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Theories of economic development are made in an attempt to explain how a country’s or region’s economy forms and thrives, and these theories are often used to make laws and policies. Social theories of economic development focus on social issues to improve the economic status of an area. Neoclassical economic development theories usually focus on a free market with fewer government controls and restrictions to help businesses grow at a quicker rate. Technology often plays a role in economic development, and exogenous growth theories center on this facet. With the Harris-Todaro (HT) view of economics, adding urban jobs may end up decreasing overall jobs, especially in developing areas.
Education, poverty and health are some of the social issues that often affect economics and, in social theories of economic development, these are the key issues. For example, these theories say that someone who gets an education and has a family that does not experience poverty will best be able to boost the economy. By using these theories, the government may create laws or acts that improve these social issues in an effort to increase the economy. These theories tend to work best in areas that are already developed, and they are usually supplementary in developing areas.
In neoclassical theories, governmental controls and restrictions only serve to keep the economy from properly developing. For example, if a business is able to grow at a natural rate and not a rate prescribed by the government, it will best help the economy. If the government agrees with these theories, it will usually place light restrictions on businesses.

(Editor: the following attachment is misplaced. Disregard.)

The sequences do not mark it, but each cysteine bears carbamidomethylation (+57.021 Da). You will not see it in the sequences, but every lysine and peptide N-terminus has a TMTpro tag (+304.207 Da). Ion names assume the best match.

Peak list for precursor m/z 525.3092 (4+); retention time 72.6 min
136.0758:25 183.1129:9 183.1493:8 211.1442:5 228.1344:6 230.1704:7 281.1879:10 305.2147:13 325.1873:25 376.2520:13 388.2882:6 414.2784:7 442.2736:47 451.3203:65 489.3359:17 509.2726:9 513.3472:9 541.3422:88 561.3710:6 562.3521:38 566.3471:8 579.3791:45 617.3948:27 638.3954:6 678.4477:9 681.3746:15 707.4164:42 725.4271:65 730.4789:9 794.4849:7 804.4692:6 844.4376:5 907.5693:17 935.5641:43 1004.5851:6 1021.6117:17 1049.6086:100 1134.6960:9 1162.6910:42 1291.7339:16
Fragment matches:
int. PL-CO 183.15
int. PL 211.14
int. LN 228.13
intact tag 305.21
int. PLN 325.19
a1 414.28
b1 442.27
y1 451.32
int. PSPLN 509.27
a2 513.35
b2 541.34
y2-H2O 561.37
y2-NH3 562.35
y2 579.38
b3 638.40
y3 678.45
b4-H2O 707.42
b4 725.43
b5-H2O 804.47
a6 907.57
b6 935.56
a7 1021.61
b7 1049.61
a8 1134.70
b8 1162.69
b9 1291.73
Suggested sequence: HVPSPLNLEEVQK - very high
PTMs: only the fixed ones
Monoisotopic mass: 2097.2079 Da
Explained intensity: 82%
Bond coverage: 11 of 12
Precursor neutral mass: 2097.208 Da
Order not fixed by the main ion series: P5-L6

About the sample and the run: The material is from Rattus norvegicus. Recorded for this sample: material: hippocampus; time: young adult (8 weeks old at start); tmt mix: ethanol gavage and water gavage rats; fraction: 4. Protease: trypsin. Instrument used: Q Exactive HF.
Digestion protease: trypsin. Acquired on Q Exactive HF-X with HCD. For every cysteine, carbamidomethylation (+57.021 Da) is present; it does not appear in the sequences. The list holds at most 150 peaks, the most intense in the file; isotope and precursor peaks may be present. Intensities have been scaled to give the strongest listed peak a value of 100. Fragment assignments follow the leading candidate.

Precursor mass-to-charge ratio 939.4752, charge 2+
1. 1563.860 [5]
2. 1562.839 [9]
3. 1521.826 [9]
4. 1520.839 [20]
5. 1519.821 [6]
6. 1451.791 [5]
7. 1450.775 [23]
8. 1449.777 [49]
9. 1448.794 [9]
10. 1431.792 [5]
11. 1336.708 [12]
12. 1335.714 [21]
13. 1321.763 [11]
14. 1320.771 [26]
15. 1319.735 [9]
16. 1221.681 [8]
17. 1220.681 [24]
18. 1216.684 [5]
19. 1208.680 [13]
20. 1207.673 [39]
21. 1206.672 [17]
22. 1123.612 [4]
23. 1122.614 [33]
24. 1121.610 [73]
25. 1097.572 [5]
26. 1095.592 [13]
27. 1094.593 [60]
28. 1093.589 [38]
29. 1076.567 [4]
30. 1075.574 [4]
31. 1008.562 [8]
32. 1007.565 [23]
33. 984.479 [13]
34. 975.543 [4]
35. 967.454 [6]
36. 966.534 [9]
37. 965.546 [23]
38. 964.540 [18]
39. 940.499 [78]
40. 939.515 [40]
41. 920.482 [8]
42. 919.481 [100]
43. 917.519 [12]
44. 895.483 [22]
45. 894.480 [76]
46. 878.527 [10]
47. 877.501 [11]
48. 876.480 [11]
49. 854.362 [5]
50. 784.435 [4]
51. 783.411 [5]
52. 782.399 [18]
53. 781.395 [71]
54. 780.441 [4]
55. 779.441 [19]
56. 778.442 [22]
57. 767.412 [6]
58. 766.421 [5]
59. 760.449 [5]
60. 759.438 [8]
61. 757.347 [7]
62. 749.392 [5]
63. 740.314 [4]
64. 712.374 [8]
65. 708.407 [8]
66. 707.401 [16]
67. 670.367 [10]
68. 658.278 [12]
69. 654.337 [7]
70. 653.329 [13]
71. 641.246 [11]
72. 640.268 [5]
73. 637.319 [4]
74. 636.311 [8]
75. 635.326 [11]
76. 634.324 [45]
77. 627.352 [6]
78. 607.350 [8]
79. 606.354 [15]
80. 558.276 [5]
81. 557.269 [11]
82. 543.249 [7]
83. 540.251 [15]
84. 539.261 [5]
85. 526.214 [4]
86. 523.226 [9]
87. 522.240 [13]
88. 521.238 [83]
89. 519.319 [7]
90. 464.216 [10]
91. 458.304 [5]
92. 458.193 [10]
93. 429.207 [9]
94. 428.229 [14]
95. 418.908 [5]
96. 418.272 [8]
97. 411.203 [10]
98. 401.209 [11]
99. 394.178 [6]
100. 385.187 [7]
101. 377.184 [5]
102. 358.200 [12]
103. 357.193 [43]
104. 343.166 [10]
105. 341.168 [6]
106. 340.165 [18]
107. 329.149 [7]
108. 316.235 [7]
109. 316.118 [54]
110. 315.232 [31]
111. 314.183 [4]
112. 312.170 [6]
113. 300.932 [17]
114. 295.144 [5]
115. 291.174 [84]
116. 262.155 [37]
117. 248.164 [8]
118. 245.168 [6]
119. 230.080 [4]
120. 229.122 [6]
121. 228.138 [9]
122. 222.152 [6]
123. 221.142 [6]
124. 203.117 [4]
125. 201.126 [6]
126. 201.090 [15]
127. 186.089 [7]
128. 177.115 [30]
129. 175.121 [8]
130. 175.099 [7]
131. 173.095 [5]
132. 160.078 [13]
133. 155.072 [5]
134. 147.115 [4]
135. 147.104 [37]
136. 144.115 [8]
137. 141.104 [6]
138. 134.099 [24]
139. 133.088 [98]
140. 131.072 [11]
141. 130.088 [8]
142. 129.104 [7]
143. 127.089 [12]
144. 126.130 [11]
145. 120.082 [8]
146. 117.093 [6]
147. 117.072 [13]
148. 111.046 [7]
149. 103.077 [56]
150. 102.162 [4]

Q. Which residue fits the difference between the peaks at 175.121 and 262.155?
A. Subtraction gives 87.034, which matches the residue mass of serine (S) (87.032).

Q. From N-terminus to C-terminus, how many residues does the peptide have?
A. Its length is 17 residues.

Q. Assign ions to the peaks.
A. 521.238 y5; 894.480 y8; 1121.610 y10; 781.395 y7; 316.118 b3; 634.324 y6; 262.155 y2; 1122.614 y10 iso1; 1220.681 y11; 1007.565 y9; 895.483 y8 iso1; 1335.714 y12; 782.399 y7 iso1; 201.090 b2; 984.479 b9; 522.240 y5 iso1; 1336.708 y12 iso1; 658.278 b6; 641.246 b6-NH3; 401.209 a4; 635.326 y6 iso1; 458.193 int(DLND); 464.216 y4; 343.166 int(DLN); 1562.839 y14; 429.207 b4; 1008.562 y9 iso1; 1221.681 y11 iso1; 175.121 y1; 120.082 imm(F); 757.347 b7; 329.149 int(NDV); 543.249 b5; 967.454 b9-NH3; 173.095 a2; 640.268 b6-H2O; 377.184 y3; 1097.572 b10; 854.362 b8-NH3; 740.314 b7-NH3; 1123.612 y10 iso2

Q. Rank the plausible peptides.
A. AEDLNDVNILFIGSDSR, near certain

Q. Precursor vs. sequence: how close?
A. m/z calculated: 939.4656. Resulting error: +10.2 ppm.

Exogenous growth theories of economic development center on technological advancements to boost the economy. These technological advancements may be as complex as a cutting-edge computer system or simple as a loom. Making better technology, and making new technology more accessible to businesses, improves the economy within the realm of these theories.
When the government helps make new jobs, the jobs generally are made in the urban sector. While this may seem sensible, the HT view on economics says that adding jobs in rural areas usually is better. This is commonly true for developing countries and regions that need strong rural positions. When urban jobs are made, people in the rural area will move to the urban area, which leads to less farming and food productions, which tends to weaken the area and the economy.
@Logicfest -- You make a very good point, but keep in mind that the government is called on all the time to get involved in the economy. When a government -- any government -- engages in a policy of stimulus spending, it is getting involved in the economy.
And there's nothing wrong with that so long as more jobs are created and enough additional payroll taxes are collected to pay for the stimulus spending. If enough taxes are not generated to pay off the stimulus spending, then the stimulus package was a waste of money.
Haven't those neoclassical views of economic development been proven time and time again? When the government gets involved in the economy, it never grows or contracts naturally and chaos results.
Have a look at the United States, for example. Let's say the government is worried about slow housing markets, so it starts paying people to purchase homes (that actually happened). What does that policy do? It simply delays the inevitable. People will buy a bunch of homes in the short term, but markets will slump again down the road. That is because the government has stimulated immediate buying, thus shifting the demand from in the future to the present.
There will still be a housing slump in that scenario. It will come later rather than sooner, however. That is not a good thing.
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